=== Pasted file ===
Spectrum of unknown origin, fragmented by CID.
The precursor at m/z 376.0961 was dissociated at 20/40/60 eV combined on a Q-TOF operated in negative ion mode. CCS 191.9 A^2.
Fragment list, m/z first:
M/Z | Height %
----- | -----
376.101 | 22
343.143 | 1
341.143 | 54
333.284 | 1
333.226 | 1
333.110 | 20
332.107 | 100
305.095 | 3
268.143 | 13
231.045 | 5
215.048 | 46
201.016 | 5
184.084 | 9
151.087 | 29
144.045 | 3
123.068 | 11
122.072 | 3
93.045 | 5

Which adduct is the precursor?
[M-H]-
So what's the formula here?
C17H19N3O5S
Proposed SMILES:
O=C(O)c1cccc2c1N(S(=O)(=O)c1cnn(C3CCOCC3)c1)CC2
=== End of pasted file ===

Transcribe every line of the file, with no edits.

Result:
Spectrum of unknown origin, fragmented by CID.
The precursor at m/z 376.0961 was dissociated at 20/40/60 eV combined on a Q-TOF operated in negative ion mode. CCS 191.9 A^2.
Fragment list, m/z first:
M/Z | Height %
----- | -----
376.101 | 22
343.143 | 1
341.143 | 54
333.284 | 1
333.226 | 1
333.110 | 20
332.107 | 100
305.095 | 3
268.143 | 13
231.045 | 5
215.048 | 46
201.016 | 5
184.084 | 9
151.087 | 29
144.045 | 3
123.068 | 11
122.072 | 3
93.045 | 5

Which adduct is the precursor?
[M-H]-
So what's the formula here?
C17H19N3O5S
Proposed SMILES:
O=C(O)c1cccc2c1N(S(=O)(=O)c1cnn(C3CCOCC3)c1)CC2